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Investing in shares: using growth and dividends to make a million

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Investing in shares is one of my favourite methods of building wealth, mainly because I don’t actually need to do anything beyond finding a great business to buy shares in. 

There are two main approaches to investing in the stock market — growth and income. Growth investors seek to generate exceptionally high returns by investing in younger companies. By comparison, income investors tend to target more mature corporations that pay out reliable and consistent dividends.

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Personally, I like to blend the two investing styles together, enjoying the benefits of both worlds while on the path to becoming a millionaire.

Using growth stocks to grow wealth

Typically a growth investing style carries a higher risk level. But it also offers higher potential returns.

In my opinion, investors need to find companies with unique competitive advantages. Preferably one that most people have either not noticed or ignored.

Fortunately, there is a large segment of the UK market called AIM, which is the most successful growth market in the world. It is home to over 850 companies that most institutional investors ignore. Why? Because regulatory restrictions prevent them from investing in such small businesses.

Of course, not all stocks listed on AIM are gems. I’ve found plenty of rotten eggs when searching for growth opportunities. However, as most investment banks aren’t getting involved, when I do find a stock with multiple competitive advantages, it is often undervalued. Needless to say, investing in undervalued shares will accelerate the journey to becoming a millionaire.

Dividends growing dividends

When a company pays out dividends, investors can re-invest the cash into the same business, thus buying more shares. In fact, most brokers will offer a way to do this automatically.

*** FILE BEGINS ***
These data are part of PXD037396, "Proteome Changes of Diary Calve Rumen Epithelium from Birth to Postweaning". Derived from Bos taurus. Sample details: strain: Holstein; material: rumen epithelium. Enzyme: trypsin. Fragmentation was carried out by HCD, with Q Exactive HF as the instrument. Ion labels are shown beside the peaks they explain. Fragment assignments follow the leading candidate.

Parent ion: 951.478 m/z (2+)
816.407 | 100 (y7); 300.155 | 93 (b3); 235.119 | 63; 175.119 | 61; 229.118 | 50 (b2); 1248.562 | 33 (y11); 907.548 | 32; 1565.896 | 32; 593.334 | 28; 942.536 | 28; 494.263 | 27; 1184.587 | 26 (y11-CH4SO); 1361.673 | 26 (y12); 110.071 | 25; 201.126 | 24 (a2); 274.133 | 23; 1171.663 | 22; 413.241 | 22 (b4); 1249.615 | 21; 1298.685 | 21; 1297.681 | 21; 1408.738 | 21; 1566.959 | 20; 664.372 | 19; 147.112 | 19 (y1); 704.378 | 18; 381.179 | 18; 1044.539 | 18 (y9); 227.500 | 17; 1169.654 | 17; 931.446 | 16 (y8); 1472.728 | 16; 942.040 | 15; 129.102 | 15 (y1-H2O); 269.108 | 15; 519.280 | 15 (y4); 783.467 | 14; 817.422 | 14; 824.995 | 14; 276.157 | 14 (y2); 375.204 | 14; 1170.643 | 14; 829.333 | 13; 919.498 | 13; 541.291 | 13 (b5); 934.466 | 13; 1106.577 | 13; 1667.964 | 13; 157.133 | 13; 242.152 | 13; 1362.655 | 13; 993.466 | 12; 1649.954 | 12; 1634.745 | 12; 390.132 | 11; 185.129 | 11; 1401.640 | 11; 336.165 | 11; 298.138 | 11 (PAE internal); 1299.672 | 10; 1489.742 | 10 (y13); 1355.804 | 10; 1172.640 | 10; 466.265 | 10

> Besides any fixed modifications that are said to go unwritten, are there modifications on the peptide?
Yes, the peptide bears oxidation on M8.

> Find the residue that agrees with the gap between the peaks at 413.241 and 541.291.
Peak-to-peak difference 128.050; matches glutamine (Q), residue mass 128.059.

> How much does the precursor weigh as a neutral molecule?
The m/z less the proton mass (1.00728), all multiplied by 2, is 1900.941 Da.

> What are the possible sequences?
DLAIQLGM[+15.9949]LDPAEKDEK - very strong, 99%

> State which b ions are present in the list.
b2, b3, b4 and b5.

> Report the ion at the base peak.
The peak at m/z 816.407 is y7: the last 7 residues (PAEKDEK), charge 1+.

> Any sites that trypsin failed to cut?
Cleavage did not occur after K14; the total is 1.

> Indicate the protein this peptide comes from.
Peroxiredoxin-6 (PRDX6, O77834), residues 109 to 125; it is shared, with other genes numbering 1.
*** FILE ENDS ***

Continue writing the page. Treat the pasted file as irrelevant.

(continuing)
Utilising dividend re-investments unlocks a mighty wealth-building weapon: compounding. If you are unfamiliar with the term, compounding is when an individual receives an interest payment on an initial sum of money as well as any interest payments before it.

In the case of dividends, investors receive a cash sum linked to the number of shares they own. As the income is being reinvested, the number of shares increases with every payment. Therefore each time dividends sent out, the cheque gets bigger and bigger. And after several years, compounding transforms into a snowball effect that can lead to millionaire status.

Investing in shares to grow wealth

Investing in shares of high-quality businesses

Buying shares in terrible companies will destroy wealth, regardless of investing style. That’s why I believe the key to becoming a successful stock picker is to take an ownership mentality.

That means understanding exactly how a business works, the growth opportunities, and whether the management team has a smart business strategy.

All three aspects are critical for success in my mind. After all, a firm that generates enormous profits but doesn’t innovate or adapt with the times won’t generate profits for long. Likewise, a company that innovates but doesn’t have a robust business model won’t reach its full potential.

Looking for fantastic investment opportunities takes time. So to help out, here is:

A Top Share with Enormous Growth Potential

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Not only does this company enjoy a dominant market-leading position…

But its capital-light, highly scalable business model has previously helped it deliver consistently high sales, astounding near-70% margins, and rising shareholder returns … in fact, in 2019 it returned a whopping £150m+ to shareholders in dividends and buybacks!

And here’s the really exciting part…

While COVID-19 may have thrown the company a curveball, management have acted swiftly to ensure this business is as well placed as it can be to ride out the current period of uncertainty… in fact, our analyst believes it should come roaring back to life, just as soon as normal economic activity resumes.

That’s why we think now could be the perfect time for you to start building your own stake in this exceptional business – especially given the shares look to be trading on a fairly undemanding valuation for the year to March 2021.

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Views expressed on the companies mentioned in this article are those of the writer and therefore may differ from the official recommendations we make in our subscription services such as Share Advisor, Hidden Winners and Pro. Here at The Motley Fool we believe that considering a diverse range of insights makes us better investors.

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